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Delta Boring Machine

Delta Boring MachineThere are a number of 13 spindle, entry level, machines on the market. The Delta, at approx. $1,000 without bits, is the least expensive I have seen. These machines are a huge step from any of the manual/jig systems and are well suited to the small shop. Here is a picture of the stock delta machine and one of the Ritter.

Here is a bigger picture of how I have set up my Delta. As you can see it has a much bigger table than on the stock machine. Working with 8 and even 10 ft goods is infinitely easier. I don't know if you can see the crank but the boring machine moves relative to the table. This works out very nice. It is easy and accurate. The fence is 1 1/4 square aluminum with a 1/4" slot cut in it. It can use the stops that come with the boring machine. I also use some simple block stops that fit the track as extra OEM stops run about $75 and I haven't had the time to come up with something better. I am finding I really only need a few setups and would like to leave the stops where they are.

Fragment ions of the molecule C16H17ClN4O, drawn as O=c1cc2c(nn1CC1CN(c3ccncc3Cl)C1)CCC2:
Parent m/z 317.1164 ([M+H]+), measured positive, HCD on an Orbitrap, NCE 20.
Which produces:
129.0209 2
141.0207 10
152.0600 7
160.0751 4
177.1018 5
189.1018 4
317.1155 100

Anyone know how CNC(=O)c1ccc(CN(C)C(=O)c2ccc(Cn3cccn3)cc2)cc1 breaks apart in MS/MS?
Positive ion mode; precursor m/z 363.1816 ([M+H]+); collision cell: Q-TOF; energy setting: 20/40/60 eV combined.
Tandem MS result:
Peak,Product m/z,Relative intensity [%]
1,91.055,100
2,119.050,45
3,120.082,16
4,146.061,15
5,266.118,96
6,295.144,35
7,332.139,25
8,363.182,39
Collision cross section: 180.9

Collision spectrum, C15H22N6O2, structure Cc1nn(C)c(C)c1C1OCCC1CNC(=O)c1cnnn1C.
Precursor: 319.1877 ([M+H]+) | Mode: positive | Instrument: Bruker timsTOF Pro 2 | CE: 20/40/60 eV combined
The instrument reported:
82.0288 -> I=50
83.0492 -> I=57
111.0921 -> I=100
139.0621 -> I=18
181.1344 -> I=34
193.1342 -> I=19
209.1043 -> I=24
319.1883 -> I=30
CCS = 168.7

Someone asked how I setup the machine to move relative to the table. When I made the cabinet I made some extra pieces the same width as the box. The top of the box has no cross members instead one of the extra pieces is a permanently mounted shelf a few inches down from the top. On top of this shelf sits a sandwich made from the other extra pieces. The machine is mounted to the sandwich. The sandwich contains a couple of square nuts trapped nice and tight along with a hole for a threaded rod. The front of the threaded rod has the threads ground off and passes through a piece of angle iron that is mounted to the permanently mounted shelf. The rod has a collar on each side of the angle iron. I had someone weld the crank to the rod. Turn the crank and the sandwich/machine is pulled forward or pushed back. There were some logistics to allow the full range of travel (0-6"?). There is a bit of slop in the crank but the weight of the machine and friction keep it in place. I would probably like it better if it had a slot in the shelf and something like a carriage bolt trapped in the sandwich passing through the slot with a knob on the other end to clamp the sandwich to the shelf. The machine has a ruler that was used by the small table that came with the machine. I set up a cursor, mounted to the counter top, over the ruler on the machine. The result is similar to the cursor/ruler of the Biesemeyer fence.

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